Repurpose Rarely Used Appliances

Surprising things you can do with your ice cream maker, rice cooker, waffle iron, and milkshake machine.
By Melinda Page


Your Ice Cream Maker
Andrew McCaulAndrew McCaul
Make Cola slushies.
Set up the machine according to the manufacturer's directions. Pour in one 12-ounce can of cola and start the machine. When a thick slush has formed (after 10 to 15 minutes), scoop it into two glasses and serve.

Make margaritas.
Pour all the ingredients except the alcohol into the ice cream maker. When the liquid has frozen, add the tequila and triple sec.

Whip up a frozen lime rickey.
Pour 6 ounces of seltzer, 1 ounce of simple syrup (made by dissolving 2 parts sugar in 1 part boiling water), and 1 ounce of lime juice into the machine. Let freeze for 15 to 20 minutes.


Make frozen hot chocolate.
Prepare instant hot chocolate according to the package directions, then pour it into the machine and freeze for about 20 minutes.

Also See: Classic Margaritas



Your Rice Cooker
Andrew McCaulAndrew McCaulSteam towels to offer guests before dinner.
(Or, for a quick moisturizing treatment, slather your hands with lotion, then wrap them in the steamed towels until cool.) Wet and wring out several small washcloths. Fold in thirds horizontally, then roll and place inside the steamer. Steam for 5 minutes (or until hot). Remove with tongs, and place on a tray or a plate.

Make hot cereal.
It takes twice as long, but the cereal is smoother and creamier than the stovetop version. And the no-stirring method frees you to attend to other things in the morning―like simultaneously packing lunches, reading the newspaper, and feeding the dog.


Also See: Oatmeal as At-Home Facial



Your Waffle Iron
Andrew McCaulAndrew McCaulMake grilled cheese.
Bob Blumer, author of Surreal Gourmet Bites, says, "the dimples double the amount of surface, so the sandwich has a much more satisfying crunch." The iron also divides it into four sections―great for toddlers or snacking adults. Butter two slices of multigrain bread on one side with 1 teaspoon butter (or coat the iron with vegetable cooking spray). Place 1 slice of cheese in the center of the iron, buttered-side down. Top with another slice of cheese cheese and 1 slice of tomato, if using, and cover with the remaining slice of bread, buttered-side up. Close the lid firmly and cook until golden, 2 to 4 minutes.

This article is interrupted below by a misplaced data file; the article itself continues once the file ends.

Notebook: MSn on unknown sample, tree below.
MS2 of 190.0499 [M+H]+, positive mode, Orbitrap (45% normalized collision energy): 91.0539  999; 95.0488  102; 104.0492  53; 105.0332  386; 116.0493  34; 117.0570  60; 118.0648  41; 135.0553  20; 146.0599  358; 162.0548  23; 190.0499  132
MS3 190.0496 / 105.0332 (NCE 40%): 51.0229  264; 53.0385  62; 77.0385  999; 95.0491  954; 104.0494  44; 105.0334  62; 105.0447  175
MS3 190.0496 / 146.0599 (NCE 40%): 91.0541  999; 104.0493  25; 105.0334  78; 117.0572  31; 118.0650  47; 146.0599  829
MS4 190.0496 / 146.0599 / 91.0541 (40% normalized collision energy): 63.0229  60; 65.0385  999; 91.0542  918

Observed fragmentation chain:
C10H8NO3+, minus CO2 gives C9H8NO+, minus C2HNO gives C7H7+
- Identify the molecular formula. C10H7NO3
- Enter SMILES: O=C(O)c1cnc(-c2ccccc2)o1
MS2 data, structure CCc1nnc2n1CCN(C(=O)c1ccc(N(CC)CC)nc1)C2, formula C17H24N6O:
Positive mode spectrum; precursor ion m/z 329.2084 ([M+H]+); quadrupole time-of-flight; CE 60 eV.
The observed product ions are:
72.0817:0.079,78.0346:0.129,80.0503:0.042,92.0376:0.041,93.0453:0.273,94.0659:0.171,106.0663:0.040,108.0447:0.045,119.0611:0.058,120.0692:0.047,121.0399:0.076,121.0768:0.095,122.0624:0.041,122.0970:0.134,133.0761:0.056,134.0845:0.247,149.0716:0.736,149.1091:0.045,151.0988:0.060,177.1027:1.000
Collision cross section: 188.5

Make a calzone
.
Roll out two rounds of pizza dough. Place one on the hot iron, top it with whatever you like, then add the second round of dough. Close the lid firmly and cook until the dough is golden, 2 to 4 minutes. Serve with a bowl of pasta sauce for dipping.

Also See
: Grilled Ham and Cheese Sandwiches



Your Milk Shake Machine
Andrew McCaulAndrew McCaulMake aioli to use on burgers, sandwiches, grilled chicken, crudites, or fish.
(The machine is faster and less wrist-wearying than a whisk.) Place 1 clove garlic (minced), 2 egg yolks*, 1 tablespoon freshly squeezed lemon juice, and ¼ teaspoon kosher salt in the cup and combine with a fork. Holding the cup so the spindle touches the bottom, turn on the machine and add the 1 cup extra-virgin olive oil in a slow, thin stream. When the mixture reaches the consistency of mayonnaise, add fresh chives, parsley, basil, or dill, if using. The aioli will keep for a few days in the refrigerator.

Make vinaigrette.

Make fluffy omelets.
Crack eggs straight into the cup.


* The USDA says young children, pregnant women, the elderly, and those with compromised immune systems are most at risk of food-borne illness from raw unpasteurized eggs. (Pasteurized are OK.)

Also See: How To: Make Salad Dressing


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